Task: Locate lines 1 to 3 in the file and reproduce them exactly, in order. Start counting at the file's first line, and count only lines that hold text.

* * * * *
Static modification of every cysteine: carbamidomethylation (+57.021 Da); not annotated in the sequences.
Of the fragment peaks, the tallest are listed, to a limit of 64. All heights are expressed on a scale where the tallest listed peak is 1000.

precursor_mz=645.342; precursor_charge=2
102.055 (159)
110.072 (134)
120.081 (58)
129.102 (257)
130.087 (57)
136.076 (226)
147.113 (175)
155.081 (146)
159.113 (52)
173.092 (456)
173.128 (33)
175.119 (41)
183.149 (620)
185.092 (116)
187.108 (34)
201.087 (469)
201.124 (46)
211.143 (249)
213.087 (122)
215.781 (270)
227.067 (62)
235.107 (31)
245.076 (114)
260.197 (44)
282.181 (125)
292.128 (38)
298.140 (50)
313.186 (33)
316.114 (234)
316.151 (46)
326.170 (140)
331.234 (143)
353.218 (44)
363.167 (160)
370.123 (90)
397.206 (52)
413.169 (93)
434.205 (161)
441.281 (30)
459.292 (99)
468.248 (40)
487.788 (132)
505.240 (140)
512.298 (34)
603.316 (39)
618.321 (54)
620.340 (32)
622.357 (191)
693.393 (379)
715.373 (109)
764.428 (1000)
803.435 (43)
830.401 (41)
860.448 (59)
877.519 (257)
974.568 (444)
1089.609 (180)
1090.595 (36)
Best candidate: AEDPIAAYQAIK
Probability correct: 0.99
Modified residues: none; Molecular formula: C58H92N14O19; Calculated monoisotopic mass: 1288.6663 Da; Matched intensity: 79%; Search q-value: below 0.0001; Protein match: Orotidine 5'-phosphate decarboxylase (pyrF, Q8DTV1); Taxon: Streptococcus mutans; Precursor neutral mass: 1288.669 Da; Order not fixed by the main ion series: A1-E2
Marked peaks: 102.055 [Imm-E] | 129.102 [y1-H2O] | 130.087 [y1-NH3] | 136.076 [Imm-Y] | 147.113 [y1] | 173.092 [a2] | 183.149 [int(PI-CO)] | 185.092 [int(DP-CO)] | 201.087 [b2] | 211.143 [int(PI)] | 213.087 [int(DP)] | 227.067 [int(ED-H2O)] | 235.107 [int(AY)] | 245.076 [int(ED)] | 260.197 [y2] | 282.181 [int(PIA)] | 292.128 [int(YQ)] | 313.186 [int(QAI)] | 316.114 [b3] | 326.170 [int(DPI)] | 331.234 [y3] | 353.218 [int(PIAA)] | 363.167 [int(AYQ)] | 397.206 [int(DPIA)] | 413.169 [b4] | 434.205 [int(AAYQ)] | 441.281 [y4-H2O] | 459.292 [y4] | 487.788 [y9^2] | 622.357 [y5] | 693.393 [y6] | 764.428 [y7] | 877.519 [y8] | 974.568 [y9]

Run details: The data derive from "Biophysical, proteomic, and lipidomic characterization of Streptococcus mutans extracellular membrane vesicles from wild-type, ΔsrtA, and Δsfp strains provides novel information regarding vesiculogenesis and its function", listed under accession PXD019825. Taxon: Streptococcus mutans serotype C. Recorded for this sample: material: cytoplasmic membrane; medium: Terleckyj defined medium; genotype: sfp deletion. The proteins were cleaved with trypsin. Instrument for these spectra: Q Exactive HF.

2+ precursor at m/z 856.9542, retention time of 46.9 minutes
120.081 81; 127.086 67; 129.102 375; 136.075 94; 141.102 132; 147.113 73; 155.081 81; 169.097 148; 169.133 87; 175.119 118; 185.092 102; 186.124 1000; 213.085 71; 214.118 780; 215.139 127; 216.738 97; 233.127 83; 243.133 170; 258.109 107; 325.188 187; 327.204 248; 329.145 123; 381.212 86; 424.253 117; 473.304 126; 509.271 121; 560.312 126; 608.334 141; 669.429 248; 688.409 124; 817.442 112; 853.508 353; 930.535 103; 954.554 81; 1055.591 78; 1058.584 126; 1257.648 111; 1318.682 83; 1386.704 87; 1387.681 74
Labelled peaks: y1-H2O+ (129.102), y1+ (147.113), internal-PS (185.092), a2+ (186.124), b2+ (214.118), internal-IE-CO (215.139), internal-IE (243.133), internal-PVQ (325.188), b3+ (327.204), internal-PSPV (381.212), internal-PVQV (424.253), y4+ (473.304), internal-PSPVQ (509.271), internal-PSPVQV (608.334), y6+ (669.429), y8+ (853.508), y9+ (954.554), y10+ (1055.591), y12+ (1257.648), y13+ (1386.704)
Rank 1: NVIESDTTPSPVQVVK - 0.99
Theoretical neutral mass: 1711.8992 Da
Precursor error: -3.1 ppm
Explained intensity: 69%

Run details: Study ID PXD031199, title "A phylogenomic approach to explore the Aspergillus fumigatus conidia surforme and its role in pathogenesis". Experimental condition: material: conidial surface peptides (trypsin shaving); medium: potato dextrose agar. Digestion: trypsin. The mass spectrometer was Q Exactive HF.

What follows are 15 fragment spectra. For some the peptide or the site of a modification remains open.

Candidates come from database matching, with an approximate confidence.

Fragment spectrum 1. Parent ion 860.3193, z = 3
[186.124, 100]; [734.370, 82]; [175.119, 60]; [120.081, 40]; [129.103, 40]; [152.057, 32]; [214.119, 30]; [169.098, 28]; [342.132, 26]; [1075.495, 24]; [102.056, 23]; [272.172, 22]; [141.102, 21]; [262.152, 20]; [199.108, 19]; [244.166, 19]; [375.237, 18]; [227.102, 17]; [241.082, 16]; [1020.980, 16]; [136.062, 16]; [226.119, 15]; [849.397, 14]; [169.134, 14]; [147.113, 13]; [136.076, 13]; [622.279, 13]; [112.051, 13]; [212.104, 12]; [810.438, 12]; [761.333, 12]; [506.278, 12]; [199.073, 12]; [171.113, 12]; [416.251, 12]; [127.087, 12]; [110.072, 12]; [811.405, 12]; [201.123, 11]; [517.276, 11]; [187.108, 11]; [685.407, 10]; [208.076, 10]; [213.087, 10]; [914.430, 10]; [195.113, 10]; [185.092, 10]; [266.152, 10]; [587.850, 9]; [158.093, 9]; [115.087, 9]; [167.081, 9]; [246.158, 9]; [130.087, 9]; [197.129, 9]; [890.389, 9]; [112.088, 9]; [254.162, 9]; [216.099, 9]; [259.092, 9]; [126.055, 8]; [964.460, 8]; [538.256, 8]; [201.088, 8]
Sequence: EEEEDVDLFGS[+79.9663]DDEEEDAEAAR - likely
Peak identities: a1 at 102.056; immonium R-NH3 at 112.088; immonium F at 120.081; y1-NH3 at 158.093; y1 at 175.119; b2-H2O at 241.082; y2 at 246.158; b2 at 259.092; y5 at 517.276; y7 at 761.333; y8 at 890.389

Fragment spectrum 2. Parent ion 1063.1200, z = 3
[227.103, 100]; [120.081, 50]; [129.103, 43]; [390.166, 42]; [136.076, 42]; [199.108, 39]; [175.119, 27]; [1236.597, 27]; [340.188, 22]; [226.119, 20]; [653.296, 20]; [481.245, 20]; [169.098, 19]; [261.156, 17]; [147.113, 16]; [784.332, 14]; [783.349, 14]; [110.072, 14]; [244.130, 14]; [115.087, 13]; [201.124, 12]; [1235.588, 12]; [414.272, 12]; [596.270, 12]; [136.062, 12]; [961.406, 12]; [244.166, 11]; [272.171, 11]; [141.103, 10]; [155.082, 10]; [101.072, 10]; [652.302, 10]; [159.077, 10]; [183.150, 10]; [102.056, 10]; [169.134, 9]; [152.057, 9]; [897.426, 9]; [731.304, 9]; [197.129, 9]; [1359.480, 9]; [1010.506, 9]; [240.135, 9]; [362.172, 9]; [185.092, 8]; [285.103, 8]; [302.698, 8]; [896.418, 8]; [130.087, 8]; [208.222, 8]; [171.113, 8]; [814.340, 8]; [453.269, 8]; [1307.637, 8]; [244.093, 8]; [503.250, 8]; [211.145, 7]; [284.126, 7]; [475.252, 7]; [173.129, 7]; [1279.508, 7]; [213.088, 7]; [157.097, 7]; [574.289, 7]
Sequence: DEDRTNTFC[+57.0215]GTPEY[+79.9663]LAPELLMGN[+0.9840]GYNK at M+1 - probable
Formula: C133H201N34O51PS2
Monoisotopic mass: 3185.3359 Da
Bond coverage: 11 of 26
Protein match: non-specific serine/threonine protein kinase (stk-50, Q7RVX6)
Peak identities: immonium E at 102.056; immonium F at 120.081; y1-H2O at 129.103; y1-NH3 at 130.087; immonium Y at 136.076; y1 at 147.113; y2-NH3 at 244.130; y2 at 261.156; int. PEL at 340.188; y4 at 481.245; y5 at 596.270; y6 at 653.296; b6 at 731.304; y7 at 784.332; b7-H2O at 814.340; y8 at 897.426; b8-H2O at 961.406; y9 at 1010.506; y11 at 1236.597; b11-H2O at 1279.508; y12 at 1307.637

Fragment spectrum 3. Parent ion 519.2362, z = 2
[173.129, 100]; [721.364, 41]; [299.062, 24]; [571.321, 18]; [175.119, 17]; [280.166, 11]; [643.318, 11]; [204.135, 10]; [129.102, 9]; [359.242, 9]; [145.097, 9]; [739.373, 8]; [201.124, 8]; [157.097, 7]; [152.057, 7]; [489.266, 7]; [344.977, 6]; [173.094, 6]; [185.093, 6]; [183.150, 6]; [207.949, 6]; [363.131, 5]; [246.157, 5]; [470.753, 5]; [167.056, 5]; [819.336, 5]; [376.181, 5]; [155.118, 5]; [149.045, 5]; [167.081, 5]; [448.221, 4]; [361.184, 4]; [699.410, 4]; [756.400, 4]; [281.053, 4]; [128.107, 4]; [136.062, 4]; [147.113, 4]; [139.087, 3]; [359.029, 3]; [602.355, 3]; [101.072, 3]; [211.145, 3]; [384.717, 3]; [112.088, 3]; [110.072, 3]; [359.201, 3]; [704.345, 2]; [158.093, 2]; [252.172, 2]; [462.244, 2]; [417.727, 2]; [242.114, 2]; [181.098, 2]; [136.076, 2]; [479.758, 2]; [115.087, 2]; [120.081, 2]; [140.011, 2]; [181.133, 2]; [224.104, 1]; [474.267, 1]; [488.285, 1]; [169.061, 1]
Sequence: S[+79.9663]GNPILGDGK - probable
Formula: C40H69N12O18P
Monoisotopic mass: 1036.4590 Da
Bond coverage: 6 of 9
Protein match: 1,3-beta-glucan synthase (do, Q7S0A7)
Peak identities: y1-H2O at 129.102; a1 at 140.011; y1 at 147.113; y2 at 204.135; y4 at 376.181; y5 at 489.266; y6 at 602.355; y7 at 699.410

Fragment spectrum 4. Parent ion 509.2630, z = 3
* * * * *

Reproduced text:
Static modification of every cysteine: carbamidomethylation (+57.021 Da); not annotated in the sequences.
Of the fragment peaks, the tallest are listed, to a limit of 64. All heights are expressed on a scale where the tallest listed peak is 1000.

precursor_mz=645.342; precursor_charge=2